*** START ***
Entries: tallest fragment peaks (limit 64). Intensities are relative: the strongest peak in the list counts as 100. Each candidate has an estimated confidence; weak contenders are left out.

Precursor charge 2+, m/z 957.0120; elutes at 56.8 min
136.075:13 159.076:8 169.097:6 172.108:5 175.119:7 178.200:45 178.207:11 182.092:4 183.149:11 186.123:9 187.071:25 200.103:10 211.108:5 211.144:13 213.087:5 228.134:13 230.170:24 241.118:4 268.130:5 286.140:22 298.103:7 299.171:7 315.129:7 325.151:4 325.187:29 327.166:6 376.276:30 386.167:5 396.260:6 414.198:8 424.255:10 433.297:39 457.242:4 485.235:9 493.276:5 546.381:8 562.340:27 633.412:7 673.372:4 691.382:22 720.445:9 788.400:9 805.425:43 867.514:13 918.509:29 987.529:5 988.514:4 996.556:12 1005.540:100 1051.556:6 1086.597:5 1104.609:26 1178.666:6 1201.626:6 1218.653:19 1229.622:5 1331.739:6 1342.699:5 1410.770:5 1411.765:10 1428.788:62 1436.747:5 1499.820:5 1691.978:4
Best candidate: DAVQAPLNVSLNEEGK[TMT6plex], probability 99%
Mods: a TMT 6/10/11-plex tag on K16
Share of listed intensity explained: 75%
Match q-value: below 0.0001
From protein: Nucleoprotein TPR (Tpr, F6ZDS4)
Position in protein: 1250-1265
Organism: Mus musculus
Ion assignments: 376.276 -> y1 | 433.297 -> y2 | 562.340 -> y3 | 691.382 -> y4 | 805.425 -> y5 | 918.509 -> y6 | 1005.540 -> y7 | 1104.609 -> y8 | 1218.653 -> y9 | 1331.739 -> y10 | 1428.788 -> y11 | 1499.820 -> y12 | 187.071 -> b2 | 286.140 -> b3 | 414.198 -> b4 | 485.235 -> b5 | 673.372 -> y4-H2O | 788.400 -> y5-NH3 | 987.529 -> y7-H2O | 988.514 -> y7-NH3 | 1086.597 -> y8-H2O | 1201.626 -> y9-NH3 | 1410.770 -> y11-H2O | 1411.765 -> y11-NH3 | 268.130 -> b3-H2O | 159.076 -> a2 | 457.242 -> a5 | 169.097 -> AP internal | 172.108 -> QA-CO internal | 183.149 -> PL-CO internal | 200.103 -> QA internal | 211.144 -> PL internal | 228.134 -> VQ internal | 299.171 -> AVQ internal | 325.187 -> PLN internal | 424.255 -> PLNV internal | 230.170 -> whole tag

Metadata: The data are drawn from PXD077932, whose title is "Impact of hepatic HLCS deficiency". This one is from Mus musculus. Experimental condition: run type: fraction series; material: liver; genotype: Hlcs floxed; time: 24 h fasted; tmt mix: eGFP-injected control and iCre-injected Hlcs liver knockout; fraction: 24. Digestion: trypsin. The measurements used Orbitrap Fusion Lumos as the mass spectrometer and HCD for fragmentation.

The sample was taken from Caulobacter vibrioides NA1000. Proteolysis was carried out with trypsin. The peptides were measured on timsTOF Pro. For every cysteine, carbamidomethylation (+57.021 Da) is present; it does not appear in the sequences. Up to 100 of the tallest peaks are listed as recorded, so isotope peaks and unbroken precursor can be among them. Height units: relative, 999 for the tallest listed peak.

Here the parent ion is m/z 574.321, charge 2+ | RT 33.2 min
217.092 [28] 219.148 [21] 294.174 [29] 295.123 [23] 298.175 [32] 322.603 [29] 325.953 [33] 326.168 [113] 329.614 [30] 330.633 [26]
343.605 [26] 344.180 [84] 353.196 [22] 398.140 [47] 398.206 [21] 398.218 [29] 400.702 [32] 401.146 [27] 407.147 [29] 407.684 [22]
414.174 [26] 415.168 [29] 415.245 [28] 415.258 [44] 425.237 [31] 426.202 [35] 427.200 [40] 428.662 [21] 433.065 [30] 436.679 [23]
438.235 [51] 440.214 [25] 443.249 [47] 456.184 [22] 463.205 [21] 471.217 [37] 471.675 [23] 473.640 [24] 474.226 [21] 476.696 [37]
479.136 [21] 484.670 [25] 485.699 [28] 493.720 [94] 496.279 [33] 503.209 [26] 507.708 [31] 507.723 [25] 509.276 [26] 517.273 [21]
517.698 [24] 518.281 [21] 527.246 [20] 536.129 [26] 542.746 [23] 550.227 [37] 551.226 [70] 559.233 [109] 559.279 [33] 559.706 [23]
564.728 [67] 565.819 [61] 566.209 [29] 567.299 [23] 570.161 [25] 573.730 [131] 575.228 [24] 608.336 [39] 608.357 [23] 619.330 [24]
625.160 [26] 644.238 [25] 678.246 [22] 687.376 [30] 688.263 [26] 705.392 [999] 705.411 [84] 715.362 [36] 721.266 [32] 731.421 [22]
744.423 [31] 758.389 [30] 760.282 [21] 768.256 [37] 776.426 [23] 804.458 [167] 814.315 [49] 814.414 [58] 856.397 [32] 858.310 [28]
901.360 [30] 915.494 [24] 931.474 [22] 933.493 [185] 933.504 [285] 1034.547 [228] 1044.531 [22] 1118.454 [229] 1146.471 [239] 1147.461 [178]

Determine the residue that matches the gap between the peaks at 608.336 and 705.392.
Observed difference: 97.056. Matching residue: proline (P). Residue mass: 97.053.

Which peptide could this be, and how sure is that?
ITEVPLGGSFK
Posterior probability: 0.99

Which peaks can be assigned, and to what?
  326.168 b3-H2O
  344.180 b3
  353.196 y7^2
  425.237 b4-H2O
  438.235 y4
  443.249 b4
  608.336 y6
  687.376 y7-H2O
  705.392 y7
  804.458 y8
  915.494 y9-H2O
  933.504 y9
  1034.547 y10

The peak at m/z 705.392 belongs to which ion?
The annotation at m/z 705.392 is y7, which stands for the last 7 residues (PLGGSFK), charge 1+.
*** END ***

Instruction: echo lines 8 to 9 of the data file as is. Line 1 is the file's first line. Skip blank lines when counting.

From protein: Nucleoprotein TPR (Tpr, F6ZDS4)
Position in protein: 1250-1265